The early 90s was a sobering time for followers of Real Madrid.
Their fierce rivals Barcelona had well and truly established themselves as the top dogs in Spanish football, notching four consecutive La Liga titles along with their maiden Champions League crown, as Johan Cruyff’s ‘Dream Team’ swept aside all who dared come before them.
Los Blancos were in need of a rebuild; only once in the previous 40 years had the club experienced such a barren period in terms of league success. They needed a catalyst, an icon, someone they could rely on to shoulder the burden of the world’s biggest club and carry them back to the apex of European football.
Step forward Raul.
Plucked from the Atletico Madrid academy at the age of 15, Raul would be afforded just two years in La Fábrica before being fast-tracked to the senior squad. A run of 16 goals in nine games for the reserve team soon caught the attention of coach Jorge Valdano, and at just 17 years and 124 days of age the youngster was handed his senior debut, thus becoming the youngest player in the club’s history.
The Spaniard formed a lethal partnership with Iván Zamorano - grabbing 37 goals between them in Raul’s debut season – as Real wrestled the league title back to the Santiago Bernabeu.
Personal accolades would follow as he was named La Liga’s Breakthrough Player, though his work was far from over. Real weren’t a flash in the pan team, this wasn’t a club that was built on sporadic success and occasional silverware. If they were to establish themselves as the greatest team in Europe once again, they would need a consistent spearhead to their attack - Raul didn’t disappoint.
The forward would spend 16 glittering years at Real, notching six La Liga titles and three Champions League crowns, before departing for the Bundesliga in 2010 having amassed a whopping 741 appearances – a figure which remains to this day a club record and is unlikely to ever be surpassed.
Despite being a brilliant finisher, one of the oddities of Raul as a striker was there wasn’t a particular facet of his game which grew plaudits. As famously stated by his former teammate Fernando Hierro: “He was not a ten out of ten in anything, but he was an eight-and-a-half in everything.”
And perhaps it is for this reason that the Spaniard didn’t receive quite the gratification he deserved. 323 goals for the biggest club in world football, but not a Ballon d’Or in sight? Raul’s greatest talent was consistency, and you’d struggle to make a highlight reel of that.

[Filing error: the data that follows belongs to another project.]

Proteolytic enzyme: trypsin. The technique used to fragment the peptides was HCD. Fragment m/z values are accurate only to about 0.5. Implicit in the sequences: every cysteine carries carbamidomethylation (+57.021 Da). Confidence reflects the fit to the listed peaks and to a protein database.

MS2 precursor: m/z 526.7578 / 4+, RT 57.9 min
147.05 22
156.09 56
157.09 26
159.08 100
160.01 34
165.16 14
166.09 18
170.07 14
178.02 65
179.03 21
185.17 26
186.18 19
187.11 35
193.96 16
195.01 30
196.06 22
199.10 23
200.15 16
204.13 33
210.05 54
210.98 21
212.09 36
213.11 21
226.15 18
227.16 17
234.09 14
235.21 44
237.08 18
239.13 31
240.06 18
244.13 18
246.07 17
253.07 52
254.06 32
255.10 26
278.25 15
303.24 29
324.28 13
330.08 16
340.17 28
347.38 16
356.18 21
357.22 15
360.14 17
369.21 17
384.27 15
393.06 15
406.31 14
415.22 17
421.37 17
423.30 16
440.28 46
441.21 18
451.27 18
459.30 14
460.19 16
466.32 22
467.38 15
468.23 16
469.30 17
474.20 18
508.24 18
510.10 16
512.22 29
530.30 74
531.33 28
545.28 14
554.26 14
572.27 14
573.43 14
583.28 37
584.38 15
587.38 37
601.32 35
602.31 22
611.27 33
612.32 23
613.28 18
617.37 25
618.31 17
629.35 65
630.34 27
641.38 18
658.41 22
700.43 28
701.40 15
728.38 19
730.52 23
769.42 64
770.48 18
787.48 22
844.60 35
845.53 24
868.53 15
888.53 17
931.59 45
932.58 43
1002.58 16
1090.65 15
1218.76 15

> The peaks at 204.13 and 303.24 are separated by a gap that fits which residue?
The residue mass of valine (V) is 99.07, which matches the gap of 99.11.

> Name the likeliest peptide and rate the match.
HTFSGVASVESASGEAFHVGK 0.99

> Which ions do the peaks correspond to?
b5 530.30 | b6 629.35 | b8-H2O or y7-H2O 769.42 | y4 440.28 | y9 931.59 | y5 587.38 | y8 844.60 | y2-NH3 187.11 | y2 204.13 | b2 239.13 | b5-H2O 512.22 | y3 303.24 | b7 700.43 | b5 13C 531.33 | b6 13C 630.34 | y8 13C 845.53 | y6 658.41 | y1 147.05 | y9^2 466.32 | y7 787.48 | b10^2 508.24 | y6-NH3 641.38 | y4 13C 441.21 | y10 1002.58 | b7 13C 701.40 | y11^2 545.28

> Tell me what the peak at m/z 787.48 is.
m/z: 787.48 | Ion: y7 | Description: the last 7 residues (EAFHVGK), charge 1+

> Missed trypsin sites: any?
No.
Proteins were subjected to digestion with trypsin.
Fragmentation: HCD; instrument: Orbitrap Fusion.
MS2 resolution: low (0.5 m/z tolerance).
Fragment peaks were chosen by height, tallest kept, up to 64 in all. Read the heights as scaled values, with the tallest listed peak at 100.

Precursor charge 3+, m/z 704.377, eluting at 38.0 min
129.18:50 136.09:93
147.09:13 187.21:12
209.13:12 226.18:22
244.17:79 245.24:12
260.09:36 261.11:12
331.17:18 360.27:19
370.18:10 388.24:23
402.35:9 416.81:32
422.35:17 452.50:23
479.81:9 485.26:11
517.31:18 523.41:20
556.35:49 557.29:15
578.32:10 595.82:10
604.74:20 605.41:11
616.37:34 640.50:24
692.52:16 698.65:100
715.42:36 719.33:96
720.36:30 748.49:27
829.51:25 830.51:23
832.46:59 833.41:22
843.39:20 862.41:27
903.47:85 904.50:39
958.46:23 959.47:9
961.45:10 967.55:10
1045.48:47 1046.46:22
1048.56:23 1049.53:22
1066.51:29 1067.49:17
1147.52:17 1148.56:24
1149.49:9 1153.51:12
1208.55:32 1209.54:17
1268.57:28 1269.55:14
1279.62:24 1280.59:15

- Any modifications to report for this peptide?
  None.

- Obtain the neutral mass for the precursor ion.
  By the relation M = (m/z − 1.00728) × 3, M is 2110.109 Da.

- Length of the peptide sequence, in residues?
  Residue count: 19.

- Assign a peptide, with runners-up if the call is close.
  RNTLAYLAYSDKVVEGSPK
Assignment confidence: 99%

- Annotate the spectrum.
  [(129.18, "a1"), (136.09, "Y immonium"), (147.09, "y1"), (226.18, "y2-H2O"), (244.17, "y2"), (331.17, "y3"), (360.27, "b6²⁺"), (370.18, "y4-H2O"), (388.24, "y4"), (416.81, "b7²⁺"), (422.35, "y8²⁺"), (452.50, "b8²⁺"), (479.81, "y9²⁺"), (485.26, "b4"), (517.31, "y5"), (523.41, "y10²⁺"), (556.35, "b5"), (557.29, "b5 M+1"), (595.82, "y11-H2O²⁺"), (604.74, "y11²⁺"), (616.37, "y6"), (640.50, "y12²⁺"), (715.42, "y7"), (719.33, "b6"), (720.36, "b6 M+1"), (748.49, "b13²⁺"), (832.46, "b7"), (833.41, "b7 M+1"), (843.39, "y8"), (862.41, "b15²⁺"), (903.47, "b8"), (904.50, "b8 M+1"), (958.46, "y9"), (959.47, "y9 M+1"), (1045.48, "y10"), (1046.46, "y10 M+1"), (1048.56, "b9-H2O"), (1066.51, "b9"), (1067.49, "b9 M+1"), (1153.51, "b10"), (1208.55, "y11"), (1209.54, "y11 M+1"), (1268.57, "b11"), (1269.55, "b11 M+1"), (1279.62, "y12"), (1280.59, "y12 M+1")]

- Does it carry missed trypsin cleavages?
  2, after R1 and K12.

He would share the field with numerous Ballon d’Or winners including Ronaldo, Luis Figo and Zinedine Zidane, yet the prize of being named the world’s best footballer would forever elude him.
At the peak of his powers Raul’s future at the Santiago Bernabeu would regularly be called into question, with a whole host of European behemoths looking to lure him away from Madrid. Yet his love for the club that had adopted him as one of their own would show no signs of wavering. He was Real Madrid.
At the age of 33, the Spaniard would finally call time on his Los Blancos career, moving to German outfit Schalke, but there was to be no ill-feeling from the Real fanbase or hierarchy, with president Florentino Perez quoted as saying: “For every Real Madrid fan, Raul was, is, and always will be, an example of honesty, work, the ability to resist defeat and someone that is passionate about football.
“His 16 titles won in our shirt demonstrate his greatness, his sense of loyalty and his commitment to Real Madrid.”
Since his departure, Raul’s goalscoring records have been frankly obliterated by the irrepressible Cristiano Ronaldo, however, if you ask any Real Madrid fan who their greatest number seven is, there is only one answer: Raul.
Described by Pep Guardiola as “the most important player in Spanish football history”, Raul would lay the foundations of success for future teams of both Real Madrid and Spain. A selfless, brilliant, genius of a footballer, who will forever be remembered for bringing the good times back to the biggest club in world football.